There was a little more than seven minutes remaining, and Ahmed stopped all five shots he faced. We scored a fourth goal along the way to win the game, and Ahmed was the day's hero. At the rink, and in the schoolyard for the next couple of days.
Quitting never came up again for Ahmed, but his moment of glory had a great effect on the remainder of his season. With players off his back, his defensive play made a surprising leap forward. He'd gotten much better at putting advice given to good use, and he became a very steady player. Our team improved quite a bit because of him, and I never hesitated to let him know that.
In the end, our season ended with a great play that began with Ahmed, and in a sense it was only fitting.
Shane returned about two weeks later, and we got by during the two game interim with substitute goalies whose pads actually fit. After Shane returned, our team won it's three playoff games and made it all the way into the championship final, but it would be without Shane again. My cousin was off to a National Bowling Championships, something he had been a part of five years longer than his involvment in hockey. He really agonized over where to be on that day, but a national anything is such a great achievement that he couldn't pass it up.
There were thoughts of Ahmed heading back in goal, but this time the stakes were a little too high for him to take the plunge. We were given a substitute, and went off to give it our best.
The final Saturday of the season was called the "Day Of Champions". None of us walking into the arena that morning had any incling of the classic game in which we were about to become involved in.
The schedule that day had a championship game booked for every hour on the hour. Our team played a six period 1-1 tie. The little Bob Turner Center usually sat 50 parents and friends for games, but on this day, there were bound to be more. As this game headed into triple overtime, two extra sets of dressed teams, and their parents filled the small arena.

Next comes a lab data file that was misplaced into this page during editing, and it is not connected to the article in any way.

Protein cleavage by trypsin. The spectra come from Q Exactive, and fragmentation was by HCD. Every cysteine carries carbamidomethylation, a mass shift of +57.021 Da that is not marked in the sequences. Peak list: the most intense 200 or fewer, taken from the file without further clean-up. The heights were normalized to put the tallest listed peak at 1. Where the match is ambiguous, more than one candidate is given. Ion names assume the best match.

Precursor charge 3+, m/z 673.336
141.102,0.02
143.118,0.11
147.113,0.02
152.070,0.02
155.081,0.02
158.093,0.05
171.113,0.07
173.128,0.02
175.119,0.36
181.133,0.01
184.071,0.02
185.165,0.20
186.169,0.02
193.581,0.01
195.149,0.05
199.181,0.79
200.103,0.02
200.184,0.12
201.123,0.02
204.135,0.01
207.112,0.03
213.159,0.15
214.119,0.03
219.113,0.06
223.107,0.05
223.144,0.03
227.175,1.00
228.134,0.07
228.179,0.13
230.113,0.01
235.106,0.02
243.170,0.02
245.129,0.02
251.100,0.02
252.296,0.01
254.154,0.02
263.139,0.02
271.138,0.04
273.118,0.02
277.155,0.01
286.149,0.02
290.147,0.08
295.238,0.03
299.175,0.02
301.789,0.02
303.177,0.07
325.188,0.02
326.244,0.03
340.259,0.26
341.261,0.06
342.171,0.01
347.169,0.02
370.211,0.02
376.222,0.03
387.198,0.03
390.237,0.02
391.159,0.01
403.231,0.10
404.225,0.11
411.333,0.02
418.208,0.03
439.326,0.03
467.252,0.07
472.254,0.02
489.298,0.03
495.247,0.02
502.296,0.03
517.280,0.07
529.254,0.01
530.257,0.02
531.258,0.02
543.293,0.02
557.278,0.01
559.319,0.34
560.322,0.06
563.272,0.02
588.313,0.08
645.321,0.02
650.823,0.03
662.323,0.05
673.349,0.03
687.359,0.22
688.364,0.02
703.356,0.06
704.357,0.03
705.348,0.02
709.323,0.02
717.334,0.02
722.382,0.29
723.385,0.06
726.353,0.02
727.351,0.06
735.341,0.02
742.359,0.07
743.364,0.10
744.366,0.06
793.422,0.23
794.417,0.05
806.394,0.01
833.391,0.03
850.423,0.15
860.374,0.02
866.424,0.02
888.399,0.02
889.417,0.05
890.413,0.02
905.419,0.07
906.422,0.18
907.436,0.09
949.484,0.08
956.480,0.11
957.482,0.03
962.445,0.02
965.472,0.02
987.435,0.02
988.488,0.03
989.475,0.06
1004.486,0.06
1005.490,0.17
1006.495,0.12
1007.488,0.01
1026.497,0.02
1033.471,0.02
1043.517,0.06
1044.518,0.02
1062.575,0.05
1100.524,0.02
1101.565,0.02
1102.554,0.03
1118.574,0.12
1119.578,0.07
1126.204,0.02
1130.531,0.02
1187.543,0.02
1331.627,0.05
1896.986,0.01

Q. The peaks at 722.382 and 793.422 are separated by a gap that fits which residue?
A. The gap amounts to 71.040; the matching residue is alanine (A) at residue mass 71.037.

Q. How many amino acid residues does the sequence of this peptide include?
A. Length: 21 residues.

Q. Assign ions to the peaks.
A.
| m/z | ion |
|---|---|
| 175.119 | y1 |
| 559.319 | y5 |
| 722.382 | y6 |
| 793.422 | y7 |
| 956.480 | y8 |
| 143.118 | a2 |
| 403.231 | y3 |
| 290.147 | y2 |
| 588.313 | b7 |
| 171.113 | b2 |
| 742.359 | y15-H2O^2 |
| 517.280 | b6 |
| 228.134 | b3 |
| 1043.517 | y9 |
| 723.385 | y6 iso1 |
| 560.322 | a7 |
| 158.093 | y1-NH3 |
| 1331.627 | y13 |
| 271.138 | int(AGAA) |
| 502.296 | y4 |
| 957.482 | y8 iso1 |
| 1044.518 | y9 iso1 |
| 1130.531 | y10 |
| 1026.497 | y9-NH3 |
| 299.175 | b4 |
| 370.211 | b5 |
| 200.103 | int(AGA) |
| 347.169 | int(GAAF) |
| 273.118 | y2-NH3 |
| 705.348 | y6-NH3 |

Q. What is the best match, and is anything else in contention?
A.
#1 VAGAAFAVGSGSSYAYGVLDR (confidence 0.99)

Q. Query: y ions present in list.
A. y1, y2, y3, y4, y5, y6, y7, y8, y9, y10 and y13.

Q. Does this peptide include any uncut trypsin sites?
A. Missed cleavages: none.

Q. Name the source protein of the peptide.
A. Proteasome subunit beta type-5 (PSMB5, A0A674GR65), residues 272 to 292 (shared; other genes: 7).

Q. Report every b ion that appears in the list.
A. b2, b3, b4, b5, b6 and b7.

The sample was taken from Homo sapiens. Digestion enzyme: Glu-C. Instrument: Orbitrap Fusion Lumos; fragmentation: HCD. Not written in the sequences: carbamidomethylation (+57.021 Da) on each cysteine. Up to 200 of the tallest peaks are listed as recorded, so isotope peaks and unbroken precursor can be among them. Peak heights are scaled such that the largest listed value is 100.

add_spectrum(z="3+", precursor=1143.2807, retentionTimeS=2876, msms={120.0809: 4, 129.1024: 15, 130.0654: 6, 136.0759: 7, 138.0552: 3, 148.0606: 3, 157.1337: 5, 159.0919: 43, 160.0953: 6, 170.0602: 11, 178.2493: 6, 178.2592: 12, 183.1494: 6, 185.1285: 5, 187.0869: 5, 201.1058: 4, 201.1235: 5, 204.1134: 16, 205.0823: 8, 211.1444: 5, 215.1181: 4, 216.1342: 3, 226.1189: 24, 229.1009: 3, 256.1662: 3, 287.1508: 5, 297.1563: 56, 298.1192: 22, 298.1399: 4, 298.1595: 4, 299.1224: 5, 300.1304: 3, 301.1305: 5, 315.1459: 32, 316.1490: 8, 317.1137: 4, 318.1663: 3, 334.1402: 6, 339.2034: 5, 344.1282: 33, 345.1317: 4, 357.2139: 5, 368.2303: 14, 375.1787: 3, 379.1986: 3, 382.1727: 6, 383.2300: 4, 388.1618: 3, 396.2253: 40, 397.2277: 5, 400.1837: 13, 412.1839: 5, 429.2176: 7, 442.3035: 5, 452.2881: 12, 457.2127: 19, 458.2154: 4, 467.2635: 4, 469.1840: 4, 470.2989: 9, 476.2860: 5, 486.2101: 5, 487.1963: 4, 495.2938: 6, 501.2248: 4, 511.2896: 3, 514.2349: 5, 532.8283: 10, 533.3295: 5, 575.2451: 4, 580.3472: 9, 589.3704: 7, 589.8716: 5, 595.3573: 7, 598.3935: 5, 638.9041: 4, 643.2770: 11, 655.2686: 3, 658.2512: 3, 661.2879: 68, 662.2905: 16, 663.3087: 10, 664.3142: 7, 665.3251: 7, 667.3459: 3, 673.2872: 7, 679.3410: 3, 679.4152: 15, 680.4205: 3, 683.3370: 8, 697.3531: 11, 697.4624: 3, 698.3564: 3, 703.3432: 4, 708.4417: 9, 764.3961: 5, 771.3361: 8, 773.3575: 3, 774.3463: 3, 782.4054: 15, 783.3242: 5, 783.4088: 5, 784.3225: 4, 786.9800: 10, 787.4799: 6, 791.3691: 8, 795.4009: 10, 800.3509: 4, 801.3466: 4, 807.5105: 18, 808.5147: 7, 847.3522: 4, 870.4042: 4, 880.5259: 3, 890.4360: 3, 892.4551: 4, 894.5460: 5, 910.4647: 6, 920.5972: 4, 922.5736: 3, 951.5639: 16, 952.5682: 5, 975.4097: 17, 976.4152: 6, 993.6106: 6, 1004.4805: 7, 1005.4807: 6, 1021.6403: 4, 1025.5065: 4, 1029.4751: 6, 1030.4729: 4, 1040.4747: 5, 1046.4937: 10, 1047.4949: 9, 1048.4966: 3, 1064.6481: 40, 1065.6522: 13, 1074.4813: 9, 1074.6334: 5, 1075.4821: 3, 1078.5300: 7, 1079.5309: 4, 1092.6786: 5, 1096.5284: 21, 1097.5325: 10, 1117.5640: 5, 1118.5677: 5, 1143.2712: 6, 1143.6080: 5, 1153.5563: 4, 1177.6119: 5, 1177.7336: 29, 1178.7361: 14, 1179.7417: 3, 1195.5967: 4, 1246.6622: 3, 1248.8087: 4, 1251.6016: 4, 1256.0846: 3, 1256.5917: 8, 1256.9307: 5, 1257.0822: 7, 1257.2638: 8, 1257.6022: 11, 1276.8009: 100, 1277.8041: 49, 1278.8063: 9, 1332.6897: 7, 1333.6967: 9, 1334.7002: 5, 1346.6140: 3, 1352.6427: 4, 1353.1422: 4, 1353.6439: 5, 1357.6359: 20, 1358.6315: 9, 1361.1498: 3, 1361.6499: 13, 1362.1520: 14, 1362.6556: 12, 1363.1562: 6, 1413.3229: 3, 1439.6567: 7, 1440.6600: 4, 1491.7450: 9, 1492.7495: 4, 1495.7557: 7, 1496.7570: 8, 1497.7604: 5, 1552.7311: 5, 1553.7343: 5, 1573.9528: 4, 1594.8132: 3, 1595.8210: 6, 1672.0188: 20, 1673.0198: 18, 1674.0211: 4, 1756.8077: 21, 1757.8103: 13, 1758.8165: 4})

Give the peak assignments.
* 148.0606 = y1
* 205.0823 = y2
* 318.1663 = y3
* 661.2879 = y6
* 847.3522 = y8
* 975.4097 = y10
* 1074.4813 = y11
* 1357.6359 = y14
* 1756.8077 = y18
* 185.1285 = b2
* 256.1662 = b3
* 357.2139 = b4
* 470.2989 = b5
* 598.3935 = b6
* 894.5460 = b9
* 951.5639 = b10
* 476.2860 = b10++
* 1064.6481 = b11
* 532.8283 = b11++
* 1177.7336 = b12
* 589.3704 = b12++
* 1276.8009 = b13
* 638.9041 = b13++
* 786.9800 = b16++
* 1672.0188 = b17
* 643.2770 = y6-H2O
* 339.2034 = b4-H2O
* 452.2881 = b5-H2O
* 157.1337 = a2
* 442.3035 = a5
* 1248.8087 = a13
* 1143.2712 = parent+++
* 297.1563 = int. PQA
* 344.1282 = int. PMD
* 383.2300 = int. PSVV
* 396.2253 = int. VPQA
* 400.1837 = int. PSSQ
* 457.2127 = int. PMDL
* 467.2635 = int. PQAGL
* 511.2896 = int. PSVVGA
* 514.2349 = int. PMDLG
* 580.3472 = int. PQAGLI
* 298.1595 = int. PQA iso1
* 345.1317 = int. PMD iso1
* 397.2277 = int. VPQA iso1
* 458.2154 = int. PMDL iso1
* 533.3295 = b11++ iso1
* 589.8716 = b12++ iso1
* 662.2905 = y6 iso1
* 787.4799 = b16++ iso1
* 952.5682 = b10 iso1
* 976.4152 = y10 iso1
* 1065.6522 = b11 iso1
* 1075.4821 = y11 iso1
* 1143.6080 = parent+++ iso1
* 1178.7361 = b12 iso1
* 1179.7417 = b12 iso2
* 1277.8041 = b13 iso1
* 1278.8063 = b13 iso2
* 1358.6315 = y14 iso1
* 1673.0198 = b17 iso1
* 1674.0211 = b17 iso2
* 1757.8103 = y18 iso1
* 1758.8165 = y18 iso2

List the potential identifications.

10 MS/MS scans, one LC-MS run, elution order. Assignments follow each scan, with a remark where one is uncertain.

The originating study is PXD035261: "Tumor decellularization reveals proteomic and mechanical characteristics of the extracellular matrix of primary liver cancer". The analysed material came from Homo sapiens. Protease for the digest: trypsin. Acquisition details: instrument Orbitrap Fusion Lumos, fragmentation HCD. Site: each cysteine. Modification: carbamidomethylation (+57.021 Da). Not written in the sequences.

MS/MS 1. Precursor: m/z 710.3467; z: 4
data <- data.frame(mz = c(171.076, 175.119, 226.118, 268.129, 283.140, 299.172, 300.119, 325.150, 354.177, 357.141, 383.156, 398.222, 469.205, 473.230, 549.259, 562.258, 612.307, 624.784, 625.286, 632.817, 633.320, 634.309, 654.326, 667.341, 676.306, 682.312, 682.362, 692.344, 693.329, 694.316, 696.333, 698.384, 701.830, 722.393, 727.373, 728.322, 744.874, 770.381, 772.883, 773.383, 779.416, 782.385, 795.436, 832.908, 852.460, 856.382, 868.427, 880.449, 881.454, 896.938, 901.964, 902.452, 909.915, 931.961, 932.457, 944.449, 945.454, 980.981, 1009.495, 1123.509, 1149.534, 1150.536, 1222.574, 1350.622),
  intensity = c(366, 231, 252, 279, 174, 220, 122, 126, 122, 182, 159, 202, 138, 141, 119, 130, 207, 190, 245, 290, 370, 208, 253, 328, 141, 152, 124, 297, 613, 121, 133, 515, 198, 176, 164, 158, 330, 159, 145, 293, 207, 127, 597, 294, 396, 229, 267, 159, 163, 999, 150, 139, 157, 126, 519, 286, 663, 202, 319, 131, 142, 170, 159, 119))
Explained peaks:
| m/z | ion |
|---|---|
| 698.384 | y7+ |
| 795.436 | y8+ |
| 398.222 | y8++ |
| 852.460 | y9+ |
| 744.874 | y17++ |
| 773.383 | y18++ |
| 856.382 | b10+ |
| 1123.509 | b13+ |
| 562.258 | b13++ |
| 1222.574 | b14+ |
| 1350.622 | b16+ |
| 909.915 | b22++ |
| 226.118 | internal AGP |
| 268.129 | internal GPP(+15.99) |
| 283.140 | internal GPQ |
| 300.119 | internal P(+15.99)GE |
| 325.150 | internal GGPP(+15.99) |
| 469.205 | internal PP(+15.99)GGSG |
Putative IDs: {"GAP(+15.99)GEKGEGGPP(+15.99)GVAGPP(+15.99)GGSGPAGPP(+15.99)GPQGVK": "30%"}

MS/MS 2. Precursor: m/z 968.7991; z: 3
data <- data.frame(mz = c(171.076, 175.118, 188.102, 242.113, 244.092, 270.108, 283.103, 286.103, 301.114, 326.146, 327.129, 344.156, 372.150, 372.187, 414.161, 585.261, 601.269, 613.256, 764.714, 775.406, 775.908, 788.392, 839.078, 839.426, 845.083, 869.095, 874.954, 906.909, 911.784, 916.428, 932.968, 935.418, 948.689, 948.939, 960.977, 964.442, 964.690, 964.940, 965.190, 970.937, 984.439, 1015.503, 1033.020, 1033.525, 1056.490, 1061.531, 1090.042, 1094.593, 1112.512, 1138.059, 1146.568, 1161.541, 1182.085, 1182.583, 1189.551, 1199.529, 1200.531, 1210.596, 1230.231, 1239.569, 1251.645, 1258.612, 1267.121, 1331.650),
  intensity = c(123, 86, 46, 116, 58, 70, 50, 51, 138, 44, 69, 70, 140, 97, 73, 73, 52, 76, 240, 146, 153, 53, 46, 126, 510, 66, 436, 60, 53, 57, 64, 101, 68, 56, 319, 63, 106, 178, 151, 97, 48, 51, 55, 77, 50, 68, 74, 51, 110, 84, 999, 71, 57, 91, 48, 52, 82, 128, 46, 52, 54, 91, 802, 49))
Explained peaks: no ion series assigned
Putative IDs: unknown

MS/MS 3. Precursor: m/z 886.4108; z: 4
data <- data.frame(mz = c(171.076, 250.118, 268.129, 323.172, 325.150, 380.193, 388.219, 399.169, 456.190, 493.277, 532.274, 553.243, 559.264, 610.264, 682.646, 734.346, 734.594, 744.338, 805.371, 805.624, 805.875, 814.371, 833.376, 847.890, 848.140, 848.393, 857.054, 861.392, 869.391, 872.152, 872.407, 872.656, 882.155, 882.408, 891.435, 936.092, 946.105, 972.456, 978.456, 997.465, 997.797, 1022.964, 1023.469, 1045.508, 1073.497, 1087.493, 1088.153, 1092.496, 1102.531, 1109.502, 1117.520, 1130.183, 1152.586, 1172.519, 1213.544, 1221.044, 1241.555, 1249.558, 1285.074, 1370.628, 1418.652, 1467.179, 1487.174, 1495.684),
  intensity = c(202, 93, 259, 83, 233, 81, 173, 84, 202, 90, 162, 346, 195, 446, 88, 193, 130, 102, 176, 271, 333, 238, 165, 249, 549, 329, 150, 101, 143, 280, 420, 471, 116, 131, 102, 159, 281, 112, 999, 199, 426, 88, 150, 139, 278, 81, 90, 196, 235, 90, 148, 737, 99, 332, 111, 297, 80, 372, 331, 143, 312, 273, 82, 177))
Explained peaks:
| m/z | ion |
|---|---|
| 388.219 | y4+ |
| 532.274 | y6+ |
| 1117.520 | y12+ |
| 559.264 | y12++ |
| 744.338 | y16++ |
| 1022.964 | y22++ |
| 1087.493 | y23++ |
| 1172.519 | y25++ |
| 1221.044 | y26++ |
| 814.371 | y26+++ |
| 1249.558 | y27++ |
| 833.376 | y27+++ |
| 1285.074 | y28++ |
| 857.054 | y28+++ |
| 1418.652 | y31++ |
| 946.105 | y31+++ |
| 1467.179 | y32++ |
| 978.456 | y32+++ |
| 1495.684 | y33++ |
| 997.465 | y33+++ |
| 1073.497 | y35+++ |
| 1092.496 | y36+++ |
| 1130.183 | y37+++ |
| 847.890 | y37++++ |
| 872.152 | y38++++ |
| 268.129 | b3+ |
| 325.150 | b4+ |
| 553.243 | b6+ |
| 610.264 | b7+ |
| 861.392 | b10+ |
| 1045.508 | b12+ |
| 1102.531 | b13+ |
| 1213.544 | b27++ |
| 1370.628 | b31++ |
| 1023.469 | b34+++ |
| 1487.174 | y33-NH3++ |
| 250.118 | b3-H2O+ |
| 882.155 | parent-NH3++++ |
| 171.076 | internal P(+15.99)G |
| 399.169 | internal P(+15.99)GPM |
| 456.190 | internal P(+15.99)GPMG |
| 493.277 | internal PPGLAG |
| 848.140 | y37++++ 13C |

It was packed to capacity!
After playing close to two hours of hockey, the ice was in horrid shape. They only passed the zamboni at game's end. The condition of the surface hampered the quality of play, and surely contributed to the game's unlikely length.
Starting the sixth period, I gave my players two small orders having to do with the bad ice. I told them that with ice this shabby, they might be better running than trying to glide. The other idea was to lob passes in the air, as carrying the puck had become impossible.
Few of the kids, purely because of natural habits, weren't very adept at putting these new ideas into practice immediately. They kept doing what came natural to them, and failed. With Ahmed, for whom little came natural to, he had an edge for once.
With about two minutes left in the sixth frame, a player on the opposing team seemed to find the last patch of smooth ice and whizzed by Ahmed at the blueline, cutting in towards our goal. Ahmed reacted immediatly, running four big hops to catch up, then diving to slash the puck off the breaking player's stick. He rose, looking like a snowman, and found the puck. With opposing players bearring down on him, he flicked the puck high out of our zone over their heads. He later admitted that it was done out of pure panick.
Luckily for us, a player named Brent Hickey was late coming back on the play. He was still at the opposite blueline as he had fallen down deep in that end. Ahmed's clearing attempt sailed over his Brent's head, bounced and stopped about twenty feet in front of the other team's goal. Brent made two quick gallops for it, and mimicked what Ahmed had just done. He just stepped up to the puck, and without even placing it, just winged it for the goalie's head and somehow it found the back of the net.